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December 08, 2016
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Gamers paradise

Pennell Whitney, left, and Dave Harvey, one of the facilitators of Family Game Night at The Cooperage, play a board game called Carcassonne.
TRR photos by Jane Bollinger

Joshua Glantz of Eldred, reportedly the proud owner of 150 board games and a two-time winner of a major tournament at the premier national board gaming convention in Indianapolis, explained, “There are beer and pretzel games, and then there are the more strategic games that rely on involved decision-making processes.” These are games with little randomness or luck. The games often have many pieces and many rules. “The first time you play one of these, you’re usually working through the rules,” Glantz added.

Nearly all of the games in play this night are so-called Eurogames or designer-style board games. (Many, though not all Eurogames come from Europe.) In Eurogames “player conflict is indirect and usually involves competition over resources or points. Combat is extremely rare [and] players are never eliminated from the game, [i.e.] all are still playing when the game ends.”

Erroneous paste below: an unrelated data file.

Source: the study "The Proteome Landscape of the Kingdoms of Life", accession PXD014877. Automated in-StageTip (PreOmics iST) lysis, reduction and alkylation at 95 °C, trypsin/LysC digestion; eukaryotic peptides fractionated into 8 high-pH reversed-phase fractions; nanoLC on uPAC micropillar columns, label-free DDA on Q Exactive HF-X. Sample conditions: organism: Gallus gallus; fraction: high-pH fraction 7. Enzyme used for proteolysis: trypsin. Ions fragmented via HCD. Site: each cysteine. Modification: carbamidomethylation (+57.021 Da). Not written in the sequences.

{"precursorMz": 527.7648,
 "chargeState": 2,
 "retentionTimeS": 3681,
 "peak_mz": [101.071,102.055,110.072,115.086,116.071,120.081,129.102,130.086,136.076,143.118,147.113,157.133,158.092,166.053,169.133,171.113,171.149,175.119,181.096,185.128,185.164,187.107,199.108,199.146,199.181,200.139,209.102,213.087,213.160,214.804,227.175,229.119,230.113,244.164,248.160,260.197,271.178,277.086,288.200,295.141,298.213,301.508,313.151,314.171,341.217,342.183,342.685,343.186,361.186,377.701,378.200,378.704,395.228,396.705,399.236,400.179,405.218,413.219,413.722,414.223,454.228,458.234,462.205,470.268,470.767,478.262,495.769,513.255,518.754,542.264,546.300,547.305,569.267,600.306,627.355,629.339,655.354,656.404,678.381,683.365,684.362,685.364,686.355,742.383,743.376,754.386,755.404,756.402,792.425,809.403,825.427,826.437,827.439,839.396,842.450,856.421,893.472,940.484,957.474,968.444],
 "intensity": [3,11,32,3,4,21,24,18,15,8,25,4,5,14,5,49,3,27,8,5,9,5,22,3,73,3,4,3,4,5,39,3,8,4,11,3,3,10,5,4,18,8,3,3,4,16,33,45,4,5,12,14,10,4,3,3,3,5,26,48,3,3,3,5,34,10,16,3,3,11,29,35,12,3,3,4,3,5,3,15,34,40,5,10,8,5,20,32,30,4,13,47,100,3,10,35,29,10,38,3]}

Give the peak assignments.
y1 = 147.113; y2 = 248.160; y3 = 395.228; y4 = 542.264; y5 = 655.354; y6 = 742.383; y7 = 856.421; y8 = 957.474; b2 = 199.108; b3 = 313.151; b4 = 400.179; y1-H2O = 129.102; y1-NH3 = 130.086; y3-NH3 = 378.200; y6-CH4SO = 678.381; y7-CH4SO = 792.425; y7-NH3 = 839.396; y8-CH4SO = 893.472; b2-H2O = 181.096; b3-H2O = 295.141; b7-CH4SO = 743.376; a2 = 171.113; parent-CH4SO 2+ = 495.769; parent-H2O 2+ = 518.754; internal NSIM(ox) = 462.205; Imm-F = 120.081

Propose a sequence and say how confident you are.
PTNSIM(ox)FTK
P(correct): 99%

Glantz and his gamer colleague, Nick Wyman, also from Eldred, are working to design their own board game, which they are crowd-funding through Kickstarter. Their working title is “Grimm’s Bakery.”

This summer, Glantz and Harvey plan to travel to Indianapolis for the Gen Con Convention, which claims to be the longest-running gaming convention in the world. Last year’s Gen Con broke a record with 49,000 attendees (topped only by the Essen gaming convention in Germany that attracts three times that number).

“What’s especially interesting to me about the new gaming movement,” Harvey observed, “is that in the middle of this high-tech era, all of these tech-oriented kids are attracted to playing board games.”

Family Game Night continues year round on the third Thursday of every month, 6 to 9 p.m. The Cooperage is located at 1030 Main St., Honesdale. PA.

“This is always what we hoped The Cooperage would build—a place for people to gather and enjoy a sense of community,” said Whitney, turning back to her game of Carcassonne.

[To see a portion of Joshua Glantz’s board game collection visit]